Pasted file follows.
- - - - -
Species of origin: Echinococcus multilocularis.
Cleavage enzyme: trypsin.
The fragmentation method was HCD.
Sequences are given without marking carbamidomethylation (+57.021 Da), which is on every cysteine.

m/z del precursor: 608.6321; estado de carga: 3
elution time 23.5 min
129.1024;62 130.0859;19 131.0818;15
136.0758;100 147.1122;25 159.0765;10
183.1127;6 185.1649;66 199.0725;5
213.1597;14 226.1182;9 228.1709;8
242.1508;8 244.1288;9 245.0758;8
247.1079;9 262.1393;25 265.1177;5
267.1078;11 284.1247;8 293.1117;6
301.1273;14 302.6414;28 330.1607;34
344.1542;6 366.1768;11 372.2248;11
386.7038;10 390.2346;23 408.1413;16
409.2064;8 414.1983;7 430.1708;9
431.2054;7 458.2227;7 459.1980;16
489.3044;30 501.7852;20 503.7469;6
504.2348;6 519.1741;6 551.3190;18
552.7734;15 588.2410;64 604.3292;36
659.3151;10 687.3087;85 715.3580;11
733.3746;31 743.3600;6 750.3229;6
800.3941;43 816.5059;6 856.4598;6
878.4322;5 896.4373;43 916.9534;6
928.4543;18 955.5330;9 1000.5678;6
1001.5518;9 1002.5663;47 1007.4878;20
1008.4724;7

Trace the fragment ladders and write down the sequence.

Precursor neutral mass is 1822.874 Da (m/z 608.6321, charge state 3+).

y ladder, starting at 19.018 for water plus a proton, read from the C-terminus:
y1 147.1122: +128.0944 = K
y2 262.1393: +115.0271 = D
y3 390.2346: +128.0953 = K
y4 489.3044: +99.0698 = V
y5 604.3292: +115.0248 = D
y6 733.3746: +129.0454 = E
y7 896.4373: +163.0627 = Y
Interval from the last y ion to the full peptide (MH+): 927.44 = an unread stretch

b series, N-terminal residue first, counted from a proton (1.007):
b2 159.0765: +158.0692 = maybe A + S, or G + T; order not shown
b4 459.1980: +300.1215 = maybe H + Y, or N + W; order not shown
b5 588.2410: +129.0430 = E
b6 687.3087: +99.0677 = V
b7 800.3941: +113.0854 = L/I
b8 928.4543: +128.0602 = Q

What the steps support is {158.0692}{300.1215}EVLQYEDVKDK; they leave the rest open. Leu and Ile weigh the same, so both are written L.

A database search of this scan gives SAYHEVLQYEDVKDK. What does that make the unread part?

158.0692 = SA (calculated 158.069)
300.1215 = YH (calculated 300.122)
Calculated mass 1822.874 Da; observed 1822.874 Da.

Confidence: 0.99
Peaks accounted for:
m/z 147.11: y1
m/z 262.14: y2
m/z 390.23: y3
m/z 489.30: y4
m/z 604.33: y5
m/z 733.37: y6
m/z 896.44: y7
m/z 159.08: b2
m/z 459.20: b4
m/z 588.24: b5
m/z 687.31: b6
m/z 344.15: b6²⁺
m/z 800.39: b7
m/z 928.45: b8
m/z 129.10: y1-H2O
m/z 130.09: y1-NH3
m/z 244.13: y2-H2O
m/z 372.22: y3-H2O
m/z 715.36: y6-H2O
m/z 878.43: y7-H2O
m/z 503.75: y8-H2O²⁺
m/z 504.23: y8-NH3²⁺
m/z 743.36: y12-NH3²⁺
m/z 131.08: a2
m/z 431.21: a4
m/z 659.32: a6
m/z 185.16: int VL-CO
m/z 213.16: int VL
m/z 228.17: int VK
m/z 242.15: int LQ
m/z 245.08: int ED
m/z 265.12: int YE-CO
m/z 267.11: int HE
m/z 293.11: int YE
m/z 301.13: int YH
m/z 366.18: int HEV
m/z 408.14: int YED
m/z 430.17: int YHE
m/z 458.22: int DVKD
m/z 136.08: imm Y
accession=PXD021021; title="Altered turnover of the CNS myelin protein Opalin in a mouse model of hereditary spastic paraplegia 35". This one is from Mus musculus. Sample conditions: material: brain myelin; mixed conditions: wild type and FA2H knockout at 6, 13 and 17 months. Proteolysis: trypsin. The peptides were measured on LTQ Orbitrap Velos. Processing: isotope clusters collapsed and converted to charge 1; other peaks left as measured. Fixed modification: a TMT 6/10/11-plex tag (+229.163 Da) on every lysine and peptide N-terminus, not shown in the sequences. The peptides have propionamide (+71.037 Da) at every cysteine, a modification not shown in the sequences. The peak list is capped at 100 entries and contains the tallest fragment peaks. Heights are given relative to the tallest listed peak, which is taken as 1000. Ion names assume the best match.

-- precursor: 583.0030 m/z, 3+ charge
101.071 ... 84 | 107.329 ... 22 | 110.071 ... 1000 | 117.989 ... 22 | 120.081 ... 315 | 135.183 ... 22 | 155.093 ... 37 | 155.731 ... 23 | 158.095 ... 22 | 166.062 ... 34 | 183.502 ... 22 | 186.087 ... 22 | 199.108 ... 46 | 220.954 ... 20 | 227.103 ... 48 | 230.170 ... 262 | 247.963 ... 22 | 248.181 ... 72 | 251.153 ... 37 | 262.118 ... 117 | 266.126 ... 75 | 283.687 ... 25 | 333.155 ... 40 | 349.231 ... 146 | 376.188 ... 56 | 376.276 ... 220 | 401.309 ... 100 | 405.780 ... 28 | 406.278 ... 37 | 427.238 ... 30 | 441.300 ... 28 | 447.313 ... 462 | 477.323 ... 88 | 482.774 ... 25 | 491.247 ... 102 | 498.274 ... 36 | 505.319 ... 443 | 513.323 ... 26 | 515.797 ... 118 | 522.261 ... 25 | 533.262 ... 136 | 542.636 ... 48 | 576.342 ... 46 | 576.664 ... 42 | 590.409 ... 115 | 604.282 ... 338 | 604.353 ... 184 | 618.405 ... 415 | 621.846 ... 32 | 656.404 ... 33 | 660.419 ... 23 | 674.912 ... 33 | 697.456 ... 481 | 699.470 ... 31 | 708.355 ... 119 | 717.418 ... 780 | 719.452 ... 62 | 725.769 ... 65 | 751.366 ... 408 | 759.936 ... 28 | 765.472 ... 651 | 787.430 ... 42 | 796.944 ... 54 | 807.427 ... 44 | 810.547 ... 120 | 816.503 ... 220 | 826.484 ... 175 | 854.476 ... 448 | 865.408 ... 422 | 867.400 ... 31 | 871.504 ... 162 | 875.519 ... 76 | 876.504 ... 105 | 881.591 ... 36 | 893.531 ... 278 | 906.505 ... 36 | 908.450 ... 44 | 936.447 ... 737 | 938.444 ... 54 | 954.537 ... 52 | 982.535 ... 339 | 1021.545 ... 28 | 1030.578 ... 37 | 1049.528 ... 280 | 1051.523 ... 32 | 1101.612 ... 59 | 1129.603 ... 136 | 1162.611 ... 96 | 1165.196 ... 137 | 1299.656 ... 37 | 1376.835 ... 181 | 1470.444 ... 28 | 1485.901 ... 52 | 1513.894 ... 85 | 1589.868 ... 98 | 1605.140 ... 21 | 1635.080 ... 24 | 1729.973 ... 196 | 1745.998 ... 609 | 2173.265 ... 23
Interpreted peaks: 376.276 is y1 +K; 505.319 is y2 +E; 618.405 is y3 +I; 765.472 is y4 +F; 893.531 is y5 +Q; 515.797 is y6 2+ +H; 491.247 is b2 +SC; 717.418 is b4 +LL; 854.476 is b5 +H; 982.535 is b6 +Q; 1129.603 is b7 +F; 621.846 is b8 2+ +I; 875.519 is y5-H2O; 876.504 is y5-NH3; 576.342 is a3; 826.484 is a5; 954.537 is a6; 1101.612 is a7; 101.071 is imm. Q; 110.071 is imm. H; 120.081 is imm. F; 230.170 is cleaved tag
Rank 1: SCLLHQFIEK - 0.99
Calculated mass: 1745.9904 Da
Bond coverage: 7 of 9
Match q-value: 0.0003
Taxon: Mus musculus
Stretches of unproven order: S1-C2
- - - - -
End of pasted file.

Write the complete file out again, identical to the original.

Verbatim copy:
Species of origin: Echinococcus multilocularis.
Cleavage enzyme: trypsin.
The fragmentation method was HCD.
Sequences are given without marking carbamidomethylation (+57.021 Da), which is on every cysteine.

m/z del precursor: 608.6321; estado de carga: 3
elution time 23.5 min
129.1024;62 130.0859;19 131.0818;15
136.0758;100 147.1122;25 159.0765;10
183.1127;6 185.1649;66 199.0725;5
213.1597;14 226.1182;9 228.1709;8
242.1508;8 244.1288;9 245.0758;8
247.1079;9 262.1393;25 265.1177;5
267.1078;11 284.1247;8 293.1117;6
301.1273;14 302.6414;28 330.1607;34
344.1542;6 366.1768;11 372.2248;11
386.7038;10 390.2346;23 408.1413;16
409.2064;8 414.1983;7 430.1708;9
431.2054;7 458.2227;7 459.1980;16
489.3044;30 501.7852;20 503.7469;6
504.2348;6 519.1741;6 551.3190;18
552.7734;15 588.2410;64 604.3292;36
659.3151;10 687.3087;85 715.3580;11
733.3746;31 743.3600;6 750.3229;6
800.3941;43 816.5059;6 856.4598;6
878.4322;5 896.4373;43 916.9534;6
928.4543;18 955.5330;9 1000.5678;6
1001.5518;9 1002.5663;47 1007.4878;20
1008.4724;7

Trace the fragment ladders and write down the sequence.

Precursor neutral mass is 1822.874 Da (m/z 608.6321, charge state 3+).

y ladder, starting at 19.018 for water plus a proton, read from the C-terminus:
y1 147.1122: +128.0944 = K
y2 262.1393: +115.0271 = D
y3 390.2346: +128.0953 = K
y4 489.3044: +99.0698 = V
y5 604.3292: +115.0248 = D
y6 733.3746: +129.0454 = E
y7 896.4373: +163.0627 = Y
Interval from the last y ion to the full peptide (MH+): 927.44 = an unread stretch

b series, N-terminal residue first, counted from a proton (1.007):
b2 159.0765: +158.0692 = maybe A + S, or G + T; order not shown
b4 459.1980: +300.1215 = maybe H + Y, or N + W; order not shown
b5 588.2410: +129.0430 = E
b6 687.3087: +99.0677 = V
b7 800.3941: +113.0854 = L/I
b8 928.4543: +128.0602 = Q

What the steps support is {158.0692}{300.1215}EVLQYEDVKDK; they leave the rest open. Leu and Ile weigh the same, so both are written L.

A database search of this scan gives SAYHEVLQYEDVKDK. What does that make the unread part?

158.0692 = SA (calculated 158.069)
300.1215 = YH (calculated 300.122)
Calculated mass 1822.874 Da; observed 1822.874 Da.

Confidence: 0.99
Peaks accounted for:
m/z 147.11: y1
m/z 262.14: y2
m/z 390.23: y3
m/z 489.30: y4
m/z 604.33: y5
m/z 733.37: y6
m/z 896.44: y7
m/z 159.08: b2
m/z 459.20: b4
m/z 588.24: b5
m/z 687.31: b6
m/z 344.15: b6²⁺
m/z 800.39: b7
m/z 928.45: b8
m/z 129.10: y1-H2O
m/z 130.09: y1-NH3
m/z 244.13: y2-H2O
m/z 372.22: y3-H2O
m/z 715.36: y6-H2O
m/z 878.43: y7-H2O
m/z 503.75: y8-H2O²⁺
m/z 504.23: y8-NH3²⁺
m/z 743.36: y12-NH3²⁺
m/z 131.08: a2
m/z 431.21: a4
m/z 659.32: a6
m/z 185.16: int VL-CO
m/z 213.16: int VL
m/z 228.17: int VK
m/z 242.15: int LQ
m/z 245.08: int ED
m/z 265.12: int YE-CO
m/z 267.11: int HE
m/z 293.11: int YE
m/z 301.13: int YH
m/z 366.18: int HEV
m/z 408.14: int YED
m/z 430.17: int YHE
m/z 458.22: int DVKD
m/z 136.08: imm Y
accession=PXD021021; title="Altered turnover of the CNS myelin protein Opalin in a mouse model of hereditary spastic paraplegia 35". This one is from Mus musculus. Sample conditions: material: brain myelin; mixed conditions: wild type and FA2H knockout at 6, 13 and 17 months. Proteolysis: trypsin. The peptides were measured on LTQ Orbitrap Velos. Processing: isotope clusters collapsed and converted to charge 1; other peaks left as measured. Fixed modification: a TMT 6/10/11-plex tag (+229.163 Da) on every lysine and peptide N-terminus, not shown in the sequences. The peptides have propionamide (+71.037 Da) at every cysteine, a modification not shown in the sequences. The peak list is capped at 100 entries and contains the tallest fragment peaks. Heights are given relative to the tallest listed peak, which is taken as 1000. Ion names assume the best match.

-- precursor: 583.0030 m/z, 3+ charge
101.071 ... 84 | 107.329 ... 22 | 110.071 ... 1000 | 117.989 ... 22 | 120.081 ... 315 | 135.183 ... 22 | 155.093 ... 37 | 155.731 ... 23 | 158.095 ... 22 | 166.062 ... 34 | 183.502 ... 22 | 186.087 ... 22 | 199.108 ... 46 | 220.954 ... 20 | 227.103 ... 48 | 230.170 ... 262 | 247.963 ... 22 | 248.181 ... 72 | 251.153 ... 37 | 262.118 ... 117 | 266.126 ... 75 | 283.687 ... 25 | 333.155 ... 40 | 349.231 ... 146 | 376.188 ... 56 | 376.276 ... 220 | 401.309 ... 100 | 405.780 ... 28 | 406.278 ... 37 | 427.238 ... 30 | 441.300 ... 28 | 447.313 ... 462 | 477.323 ... 88 | 482.774 ... 25 | 491.247 ... 102 | 498.274 ... 36 | 505.319 ... 443 | 513.323 ... 26 | 515.797 ... 118 | 522.261 ... 25 | 533.262 ... 136 | 542.636 ... 48 | 576.342 ... 46 | 576.664 ... 42 | 590.409 ... 115 | 604.282 ... 338 | 604.353 ... 184 | 618.405 ... 415 | 621.846 ... 32 | 656.404 ... 33 | 660.419 ... 23 | 674.912 ... 33 | 697.456 ... 481 | 699.470 ... 31 | 708.355 ... 119 | 717.418 ... 780 | 719.452 ... 62 | 725.769 ... 65 | 751.366 ... 408 | 759.936 ... 28 | 765.472 ... 651 | 787.430 ... 42 | 796.944 ... 54 | 807.427 ... 44 | 810.547 ... 120 | 816.503 ... 220 | 826.484 ... 175 | 854.476 ... 448 | 865.408 ... 422 | 867.400 ... 31 | 871.504 ... 162 | 875.519 ... 76 | 876.504 ... 105 | 881.591 ... 36 | 893.531 ... 278 | 906.505 ... 36 | 908.450 ... 44 | 936.447 ... 737 | 938.444 ... 54 | 954.537 ... 52 | 982.535 ... 339 | 1021.545 ... 28 | 1030.578 ... 37 | 1049.528 ... 280 | 1051.523 ... 32 | 1101.612 ... 59 | 1129.603 ... 136 | 1162.611 ... 96 | 1165.196 ... 137 | 1299.656 ... 37 | 1376.835 ... 181 | 1470.444 ... 28 | 1485.901 ... 52 | 1513.894 ... 85 | 1589.868 ... 98 | 1605.140 ... 21 | 1635.080 ... 24 | 1729.973 ... 196 | 1745.998 ... 609 | 2173.265 ... 23
Interpreted peaks: 376.276 is y1 +K; 505.319 is y2 +E; 618.405 is y3 +I; 765.472 is y4 +F; 893.531 is y5 +Q; 515.797 is y6 2+ +H; 491.247 is b2 +SC; 717.418 is b4 +LL; 854.476 is b5 +H; 982.535 is b6 +Q; 1129.603 is b7 +F; 621.846 is b8 2+ +I; 875.519 is y5-H2O; 876.504 is y5-NH3; 576.342 is a3; 826.484 is a5; 954.537 is a6; 1101.612 is a7; 101.071 is imm. Q; 110.071 is imm. H; 120.081 is imm. F; 230.170 is cleaved tag
Rank 1: SCLLHQFIEK - 0.99
Calculated mass: 1745.9904 Da
Bond coverage: 7 of 9
Match q-value: 0.0003
Taxon: Mus musculus
Stretches of unproven order: S1-C2